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It is easy to show that not every pseudompact space is countably compact, i. e. particular point topology on $\mathbb{R}$. $$ \mathcal{P}=\langle \mathbb{R},\tau=\{A\subset\mathbb{R}\mid 0\in A\}\rangle $$

I am wondering if there exists a Hausdorff space with the same properties. I have tried proving that there does not, but got no result, so I think there exists a counterexample.

Definition 1. A topological space $X$ is said to be pseudocompact iff every continuous real-valued function is bounded. By continuous real-valued I mean a countinuous function between topological spaces $X$ and $\mathbb{R}$ with standart topology. It can be shown that every continuous function form $\mathcal{P}$ to $\mathbb{R}$ is constant, hence bounded.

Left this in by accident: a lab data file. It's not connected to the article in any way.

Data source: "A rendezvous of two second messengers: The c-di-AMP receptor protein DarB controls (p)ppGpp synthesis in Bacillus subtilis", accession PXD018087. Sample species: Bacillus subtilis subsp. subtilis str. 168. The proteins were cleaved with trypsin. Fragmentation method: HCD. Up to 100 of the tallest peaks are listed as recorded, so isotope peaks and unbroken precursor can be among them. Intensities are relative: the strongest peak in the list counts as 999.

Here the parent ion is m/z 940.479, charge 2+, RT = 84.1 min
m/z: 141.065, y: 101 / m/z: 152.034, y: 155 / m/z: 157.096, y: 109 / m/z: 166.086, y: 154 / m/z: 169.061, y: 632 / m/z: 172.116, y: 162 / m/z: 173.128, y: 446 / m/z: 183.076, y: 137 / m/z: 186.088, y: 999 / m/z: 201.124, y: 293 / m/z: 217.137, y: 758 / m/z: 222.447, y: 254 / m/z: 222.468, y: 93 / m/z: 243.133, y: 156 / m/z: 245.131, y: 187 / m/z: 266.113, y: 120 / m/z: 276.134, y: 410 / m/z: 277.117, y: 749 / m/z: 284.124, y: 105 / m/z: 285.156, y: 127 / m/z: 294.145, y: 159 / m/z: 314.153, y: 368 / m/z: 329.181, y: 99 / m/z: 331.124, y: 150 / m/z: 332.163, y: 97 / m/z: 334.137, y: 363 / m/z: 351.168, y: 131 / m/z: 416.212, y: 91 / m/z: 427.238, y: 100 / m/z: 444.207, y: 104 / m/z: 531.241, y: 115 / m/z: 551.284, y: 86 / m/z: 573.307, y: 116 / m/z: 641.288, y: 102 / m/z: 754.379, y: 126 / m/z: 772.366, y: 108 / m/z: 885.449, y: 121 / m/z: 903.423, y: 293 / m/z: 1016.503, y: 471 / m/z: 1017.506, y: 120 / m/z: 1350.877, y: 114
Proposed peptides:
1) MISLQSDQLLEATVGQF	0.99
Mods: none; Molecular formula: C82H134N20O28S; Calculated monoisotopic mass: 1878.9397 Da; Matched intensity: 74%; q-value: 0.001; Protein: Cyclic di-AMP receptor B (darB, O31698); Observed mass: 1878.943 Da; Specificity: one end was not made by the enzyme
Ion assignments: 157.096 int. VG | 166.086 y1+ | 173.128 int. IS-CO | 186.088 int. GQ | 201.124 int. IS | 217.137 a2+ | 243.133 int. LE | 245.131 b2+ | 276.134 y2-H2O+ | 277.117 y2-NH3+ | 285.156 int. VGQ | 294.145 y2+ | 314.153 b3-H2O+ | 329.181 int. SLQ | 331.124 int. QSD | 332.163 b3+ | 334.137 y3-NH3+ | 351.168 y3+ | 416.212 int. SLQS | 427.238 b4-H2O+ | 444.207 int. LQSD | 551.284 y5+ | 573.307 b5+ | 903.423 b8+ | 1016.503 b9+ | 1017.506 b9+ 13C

Definition 2. A topological space $X$ is said to be countably compact iff you can choose a finite subcover from any countable open cover of $X$. It is obvious, that $\mathcal{P}$ does not satisfy this definition.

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    $\begingroup$ Mrówka’s space $\Psi$ is an example; it’s discussed in detail here in Dan Ma’s Topology Blog. It’s not just Hausdorff: it’s Tikhonov (though not normal). $\endgroup$ – Brian M. Scott Sep 27 '16 at 18:38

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